What it is: Subvocal Recognition refers to technology that transcribes human speech using silent (subvocal) muscular movements that accompany the voice but don’t produce sound in and of themselves. This creates the opportunity for interfaces that allow silent, hands-free communication using the vocal apparatus.
What it does: Speech is the result of complex muscle movements, not all of which generate sound. Thus, using myography (the measurement of muscle contraction) it’s possible to transcribe the intended communication of a “speaker” who is silently enunciating words using the mouth and throat. The process is analogous to lip-reading, but with a greater degree of sophistication, and a greater degree of privacy.
Why it matters: Our environments frequently get in the way of vocal communication. For example, it would be handy to be able to take calls on a crowded bus or in an airport, but noise and social considerations are prohibitive. Also, many would enjoy the ability to narrate their thoughts and make vocal notes they move about their day, but here, too, there are practical and social difficulties. With Subvocal Recognition, such things become possible, allowing some of the advantages of vocal communication to be married to the privacy and portability of digital communication. Additionally, future devices may allow the vocally disabled to communicate more fluidly.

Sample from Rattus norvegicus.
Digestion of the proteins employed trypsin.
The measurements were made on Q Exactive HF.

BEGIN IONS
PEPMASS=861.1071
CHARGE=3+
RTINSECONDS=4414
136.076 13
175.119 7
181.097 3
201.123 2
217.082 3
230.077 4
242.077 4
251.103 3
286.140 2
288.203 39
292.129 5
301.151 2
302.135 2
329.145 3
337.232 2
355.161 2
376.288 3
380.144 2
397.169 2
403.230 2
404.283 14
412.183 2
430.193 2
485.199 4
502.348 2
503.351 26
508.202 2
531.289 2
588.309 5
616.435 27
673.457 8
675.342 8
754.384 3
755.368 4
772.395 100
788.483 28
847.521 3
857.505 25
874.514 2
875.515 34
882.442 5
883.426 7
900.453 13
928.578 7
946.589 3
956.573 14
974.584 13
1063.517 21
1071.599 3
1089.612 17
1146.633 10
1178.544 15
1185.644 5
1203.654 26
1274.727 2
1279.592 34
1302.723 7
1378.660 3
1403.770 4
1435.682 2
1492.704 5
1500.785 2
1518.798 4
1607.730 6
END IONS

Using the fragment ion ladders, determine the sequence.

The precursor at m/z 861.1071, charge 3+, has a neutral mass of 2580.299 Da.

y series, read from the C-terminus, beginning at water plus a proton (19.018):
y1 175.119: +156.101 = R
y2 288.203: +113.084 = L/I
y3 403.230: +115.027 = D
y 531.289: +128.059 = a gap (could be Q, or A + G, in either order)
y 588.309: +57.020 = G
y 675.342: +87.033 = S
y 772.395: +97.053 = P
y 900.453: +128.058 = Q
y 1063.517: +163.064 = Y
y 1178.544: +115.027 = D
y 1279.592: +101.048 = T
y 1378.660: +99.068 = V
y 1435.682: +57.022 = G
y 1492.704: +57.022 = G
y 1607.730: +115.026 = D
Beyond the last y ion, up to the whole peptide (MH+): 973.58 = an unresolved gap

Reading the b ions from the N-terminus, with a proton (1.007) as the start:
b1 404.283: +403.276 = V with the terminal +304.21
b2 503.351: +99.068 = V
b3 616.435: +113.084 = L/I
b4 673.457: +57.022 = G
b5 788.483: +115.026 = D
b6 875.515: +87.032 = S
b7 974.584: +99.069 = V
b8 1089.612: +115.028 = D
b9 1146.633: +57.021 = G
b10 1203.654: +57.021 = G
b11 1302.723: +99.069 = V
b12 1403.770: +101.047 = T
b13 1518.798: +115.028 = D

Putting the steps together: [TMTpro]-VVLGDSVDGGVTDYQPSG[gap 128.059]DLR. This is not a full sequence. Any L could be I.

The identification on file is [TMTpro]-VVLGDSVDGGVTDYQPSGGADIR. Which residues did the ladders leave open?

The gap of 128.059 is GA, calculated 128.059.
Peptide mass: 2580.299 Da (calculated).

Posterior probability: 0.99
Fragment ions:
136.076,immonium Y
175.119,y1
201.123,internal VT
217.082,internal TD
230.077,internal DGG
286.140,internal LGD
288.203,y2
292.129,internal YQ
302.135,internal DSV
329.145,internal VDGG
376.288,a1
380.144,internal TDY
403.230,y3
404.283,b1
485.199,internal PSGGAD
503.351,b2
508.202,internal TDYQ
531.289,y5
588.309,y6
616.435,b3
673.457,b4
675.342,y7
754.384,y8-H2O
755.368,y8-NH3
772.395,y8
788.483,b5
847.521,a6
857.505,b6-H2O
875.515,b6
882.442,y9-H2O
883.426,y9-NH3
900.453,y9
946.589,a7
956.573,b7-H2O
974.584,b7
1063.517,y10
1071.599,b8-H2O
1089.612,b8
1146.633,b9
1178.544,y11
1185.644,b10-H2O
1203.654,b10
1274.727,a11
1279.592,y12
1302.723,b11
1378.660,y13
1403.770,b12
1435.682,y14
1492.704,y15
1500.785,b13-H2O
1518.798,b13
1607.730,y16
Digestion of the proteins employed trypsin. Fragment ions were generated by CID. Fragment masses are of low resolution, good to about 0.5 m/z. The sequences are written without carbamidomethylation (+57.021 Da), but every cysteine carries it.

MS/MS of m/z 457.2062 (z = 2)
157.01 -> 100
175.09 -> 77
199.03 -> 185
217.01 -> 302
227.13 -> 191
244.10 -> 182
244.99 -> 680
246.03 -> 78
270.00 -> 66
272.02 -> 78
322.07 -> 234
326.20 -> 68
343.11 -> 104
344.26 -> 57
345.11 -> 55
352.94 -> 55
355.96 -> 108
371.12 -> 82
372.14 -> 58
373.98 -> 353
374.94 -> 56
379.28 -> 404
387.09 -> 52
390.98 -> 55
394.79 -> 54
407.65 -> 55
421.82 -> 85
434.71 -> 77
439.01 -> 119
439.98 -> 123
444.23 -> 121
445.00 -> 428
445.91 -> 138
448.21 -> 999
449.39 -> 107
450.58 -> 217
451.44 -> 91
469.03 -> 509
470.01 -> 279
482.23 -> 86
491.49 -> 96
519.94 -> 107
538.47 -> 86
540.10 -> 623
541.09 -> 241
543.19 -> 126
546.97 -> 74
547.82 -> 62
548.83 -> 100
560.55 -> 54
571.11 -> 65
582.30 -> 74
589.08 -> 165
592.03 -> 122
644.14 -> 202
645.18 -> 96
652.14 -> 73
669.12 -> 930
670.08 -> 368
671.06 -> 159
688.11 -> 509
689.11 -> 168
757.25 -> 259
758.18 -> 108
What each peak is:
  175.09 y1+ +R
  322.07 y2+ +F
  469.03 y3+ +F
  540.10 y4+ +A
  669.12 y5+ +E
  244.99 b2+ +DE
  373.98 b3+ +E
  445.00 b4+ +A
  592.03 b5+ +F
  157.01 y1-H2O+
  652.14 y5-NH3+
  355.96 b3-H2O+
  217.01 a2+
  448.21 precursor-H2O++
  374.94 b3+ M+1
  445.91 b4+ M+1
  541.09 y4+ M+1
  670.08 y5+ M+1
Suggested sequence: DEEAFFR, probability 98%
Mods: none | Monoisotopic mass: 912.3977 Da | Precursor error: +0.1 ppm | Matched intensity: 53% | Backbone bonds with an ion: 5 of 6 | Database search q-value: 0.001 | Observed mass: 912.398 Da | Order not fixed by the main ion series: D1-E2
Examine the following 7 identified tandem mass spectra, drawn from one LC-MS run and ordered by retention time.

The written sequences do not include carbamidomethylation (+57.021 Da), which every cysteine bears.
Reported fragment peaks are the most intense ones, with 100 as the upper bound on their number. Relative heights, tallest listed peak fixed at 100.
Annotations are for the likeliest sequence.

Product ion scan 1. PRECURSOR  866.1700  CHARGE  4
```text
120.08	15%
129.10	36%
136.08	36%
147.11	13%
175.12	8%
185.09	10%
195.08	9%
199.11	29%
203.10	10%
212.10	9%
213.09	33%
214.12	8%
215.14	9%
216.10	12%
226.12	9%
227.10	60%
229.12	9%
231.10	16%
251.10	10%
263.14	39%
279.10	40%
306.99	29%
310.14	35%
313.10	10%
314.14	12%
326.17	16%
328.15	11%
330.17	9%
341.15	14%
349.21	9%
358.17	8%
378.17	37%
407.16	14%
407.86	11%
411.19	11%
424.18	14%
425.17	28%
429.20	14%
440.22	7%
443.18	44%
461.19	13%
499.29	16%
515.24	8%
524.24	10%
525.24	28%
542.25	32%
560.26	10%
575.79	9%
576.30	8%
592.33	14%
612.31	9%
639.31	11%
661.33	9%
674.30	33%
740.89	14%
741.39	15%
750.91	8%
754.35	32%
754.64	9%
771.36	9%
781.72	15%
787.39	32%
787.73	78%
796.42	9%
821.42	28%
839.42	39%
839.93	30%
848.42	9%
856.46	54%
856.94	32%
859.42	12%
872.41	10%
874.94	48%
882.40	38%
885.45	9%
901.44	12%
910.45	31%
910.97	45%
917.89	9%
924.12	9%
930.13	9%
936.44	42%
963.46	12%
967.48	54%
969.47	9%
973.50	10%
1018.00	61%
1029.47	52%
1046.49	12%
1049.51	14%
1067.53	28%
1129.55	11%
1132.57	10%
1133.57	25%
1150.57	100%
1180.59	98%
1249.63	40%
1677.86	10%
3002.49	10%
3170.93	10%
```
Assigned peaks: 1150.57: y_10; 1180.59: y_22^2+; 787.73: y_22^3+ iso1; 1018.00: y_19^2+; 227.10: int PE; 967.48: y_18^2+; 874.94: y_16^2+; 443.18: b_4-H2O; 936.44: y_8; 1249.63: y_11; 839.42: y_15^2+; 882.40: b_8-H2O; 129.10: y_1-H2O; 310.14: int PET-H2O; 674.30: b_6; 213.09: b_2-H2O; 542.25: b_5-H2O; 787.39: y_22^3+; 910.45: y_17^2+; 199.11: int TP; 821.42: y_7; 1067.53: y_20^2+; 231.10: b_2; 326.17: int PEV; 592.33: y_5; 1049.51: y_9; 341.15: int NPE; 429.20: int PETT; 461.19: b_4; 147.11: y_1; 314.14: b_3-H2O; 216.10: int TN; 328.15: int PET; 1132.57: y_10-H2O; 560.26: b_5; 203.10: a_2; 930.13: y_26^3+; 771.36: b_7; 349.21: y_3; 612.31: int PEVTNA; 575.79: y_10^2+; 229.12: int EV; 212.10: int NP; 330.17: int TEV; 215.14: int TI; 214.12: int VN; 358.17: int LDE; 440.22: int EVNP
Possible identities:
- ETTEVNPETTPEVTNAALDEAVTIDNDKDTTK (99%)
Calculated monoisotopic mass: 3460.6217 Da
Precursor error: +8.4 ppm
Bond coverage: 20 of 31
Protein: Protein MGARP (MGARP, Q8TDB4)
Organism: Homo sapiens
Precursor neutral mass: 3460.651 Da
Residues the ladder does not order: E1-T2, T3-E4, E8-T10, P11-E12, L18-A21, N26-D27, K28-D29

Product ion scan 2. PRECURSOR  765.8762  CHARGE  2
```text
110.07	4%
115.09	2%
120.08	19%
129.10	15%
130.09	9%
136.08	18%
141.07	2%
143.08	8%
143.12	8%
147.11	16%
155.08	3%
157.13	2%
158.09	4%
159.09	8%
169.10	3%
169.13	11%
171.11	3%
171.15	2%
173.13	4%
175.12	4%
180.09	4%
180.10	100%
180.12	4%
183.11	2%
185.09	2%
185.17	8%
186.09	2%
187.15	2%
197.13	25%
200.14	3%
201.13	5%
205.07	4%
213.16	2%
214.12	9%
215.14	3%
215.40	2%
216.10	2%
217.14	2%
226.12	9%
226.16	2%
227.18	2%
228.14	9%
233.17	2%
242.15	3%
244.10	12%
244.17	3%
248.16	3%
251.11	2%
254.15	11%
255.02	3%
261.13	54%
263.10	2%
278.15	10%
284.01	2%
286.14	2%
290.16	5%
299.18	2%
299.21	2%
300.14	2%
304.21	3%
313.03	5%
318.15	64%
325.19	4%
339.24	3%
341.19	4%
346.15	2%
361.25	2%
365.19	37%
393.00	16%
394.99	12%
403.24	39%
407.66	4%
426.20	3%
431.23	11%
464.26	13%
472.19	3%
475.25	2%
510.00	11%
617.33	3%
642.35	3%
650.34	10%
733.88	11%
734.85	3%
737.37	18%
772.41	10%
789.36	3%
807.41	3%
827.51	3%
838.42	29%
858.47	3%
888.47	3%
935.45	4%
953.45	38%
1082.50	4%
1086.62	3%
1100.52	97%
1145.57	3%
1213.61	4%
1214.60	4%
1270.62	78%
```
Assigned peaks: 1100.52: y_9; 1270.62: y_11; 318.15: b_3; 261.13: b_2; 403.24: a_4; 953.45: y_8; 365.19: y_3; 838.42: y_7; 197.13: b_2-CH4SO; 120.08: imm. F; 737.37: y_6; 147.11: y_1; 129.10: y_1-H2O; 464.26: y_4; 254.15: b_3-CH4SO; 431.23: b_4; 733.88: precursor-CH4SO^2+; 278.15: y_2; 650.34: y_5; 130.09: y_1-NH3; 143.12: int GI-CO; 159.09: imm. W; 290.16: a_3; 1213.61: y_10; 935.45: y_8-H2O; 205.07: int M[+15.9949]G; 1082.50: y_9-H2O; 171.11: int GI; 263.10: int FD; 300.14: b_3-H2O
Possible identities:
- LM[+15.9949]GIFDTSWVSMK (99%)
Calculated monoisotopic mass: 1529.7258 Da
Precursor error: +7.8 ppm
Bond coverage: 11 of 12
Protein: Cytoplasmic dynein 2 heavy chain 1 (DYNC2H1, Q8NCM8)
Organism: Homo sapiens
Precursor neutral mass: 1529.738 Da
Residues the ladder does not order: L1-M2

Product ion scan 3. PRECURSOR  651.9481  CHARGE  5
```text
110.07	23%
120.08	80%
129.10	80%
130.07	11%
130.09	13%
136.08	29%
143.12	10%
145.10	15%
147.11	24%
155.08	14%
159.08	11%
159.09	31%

What to do about it: Subvocal Recognition is a technology in its infancy. However, it’s worth keeping an eye on; when the technology matures, it will yield devices that could significantly disrupt fields such as teleconferencing, personal communication, and even smart buildings.